With Kubernetes becoming the most popular container orchestrator for shipping and running containerized applications, developers can focus more on the application’s logic while delivering value.
In Kubernetes, containerized applications can be either stateful or stateless. Stateless applications do not have any persistent state, and they lose their data once the containerized application shut down or accidentally crashed. However, for stateful applications, Kubernetes needs to attach persistent external volumes for the storage of states.
Storage for stateful applications has always been a challenge as they have to be always provisioned with the volume which stays connected with pods through remote storage. Kubernetes community is trying to fill the gap for managing stateful apps for years by providing many abstractions and features. But containers by default are stateless, causing significant challenges for stateful workloads.
To mitigate this problem and adequately support stateful workloads in Kubernetes, we must understand how Kubernetes storage works. In this blog post, we will attempt to explain Kubernetes storage architecture by looking at different abstractions, challenges, and solutions for managing stateless and stateful workloads.
The architecture of Kubernetes storage is based on the abstraction of volumes. Volumes are defined as basic entities that containers can use to access storage in Kubernetes. They can be mounted on different storage infrastructure types, whether it’s local storage devices, NFS, and cloud storage service.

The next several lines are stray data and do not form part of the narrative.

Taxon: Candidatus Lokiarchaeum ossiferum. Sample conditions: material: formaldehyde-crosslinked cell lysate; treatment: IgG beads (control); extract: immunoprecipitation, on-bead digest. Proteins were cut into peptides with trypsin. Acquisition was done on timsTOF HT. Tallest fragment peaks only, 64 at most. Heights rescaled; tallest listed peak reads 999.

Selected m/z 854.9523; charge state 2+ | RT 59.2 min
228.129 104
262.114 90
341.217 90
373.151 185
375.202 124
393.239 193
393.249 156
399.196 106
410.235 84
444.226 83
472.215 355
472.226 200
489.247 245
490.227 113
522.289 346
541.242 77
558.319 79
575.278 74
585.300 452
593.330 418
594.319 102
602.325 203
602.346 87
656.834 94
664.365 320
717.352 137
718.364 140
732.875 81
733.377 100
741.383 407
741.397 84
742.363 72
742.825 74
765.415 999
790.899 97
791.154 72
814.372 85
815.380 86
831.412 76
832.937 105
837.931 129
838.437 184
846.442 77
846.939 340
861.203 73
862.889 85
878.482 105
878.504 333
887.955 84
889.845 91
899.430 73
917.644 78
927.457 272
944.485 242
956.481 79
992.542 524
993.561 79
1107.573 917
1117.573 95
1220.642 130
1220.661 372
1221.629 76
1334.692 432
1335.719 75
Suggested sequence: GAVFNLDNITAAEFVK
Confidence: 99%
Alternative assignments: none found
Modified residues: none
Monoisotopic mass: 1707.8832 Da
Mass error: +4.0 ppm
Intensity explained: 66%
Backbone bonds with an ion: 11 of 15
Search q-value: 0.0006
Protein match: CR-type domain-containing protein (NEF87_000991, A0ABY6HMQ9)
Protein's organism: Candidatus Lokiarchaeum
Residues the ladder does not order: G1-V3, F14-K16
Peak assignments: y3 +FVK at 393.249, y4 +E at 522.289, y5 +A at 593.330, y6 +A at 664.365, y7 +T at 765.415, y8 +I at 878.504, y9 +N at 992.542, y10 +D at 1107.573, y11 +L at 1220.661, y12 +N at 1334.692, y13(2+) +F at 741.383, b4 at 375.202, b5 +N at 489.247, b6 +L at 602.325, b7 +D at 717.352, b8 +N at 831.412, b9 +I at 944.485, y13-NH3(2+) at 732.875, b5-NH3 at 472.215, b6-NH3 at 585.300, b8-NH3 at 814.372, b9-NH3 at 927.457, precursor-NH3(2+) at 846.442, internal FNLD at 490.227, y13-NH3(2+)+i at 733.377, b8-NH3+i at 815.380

Custom storage plugins can also be created to support specific storage types depending upon how it is accessed from a pod. Pod utilizing more than two containers can have volumes mounted to particular paths within that container image.
Volumes in Kubernetes can be accessed directly in two ways. Ephemeral/non-persistent volumes can be used for short-term storage, whereas persistent volumes are defined for long-term/permanent storage.
There are many more differences between the two. By default, Kubernetes uses non-persistent storage as a basic storage unit that provides temporary storage until the pod exists. Non-persistent storage is defined as a container component inside a Kubernetes pod, which makes them unmanageable after the pod’s deletion.
Ephemeral volumes are mostly useful in scenarios where caching of temporary information is required. A simple example could be where Admins are deploying a logging agent within the pods to share logs with container agents, so implementation can stay separated from the main application image while providing continued access to application logs.
Persistent storage on the other hand in Kubernetes is supported by various storage models including block/object storage and cloud services. Persistent storage is defined from outside of the pods which require a particular interface to connect storage devices.
In early support for persistent volumes in Kubernetes. Storage drivers are directly integrated into Kubernetes code to enable persistent storage devices for pods. But with an addition of Container Storage Interface(CSI) in Kubernetes. Storage connectivity and management have become simplified.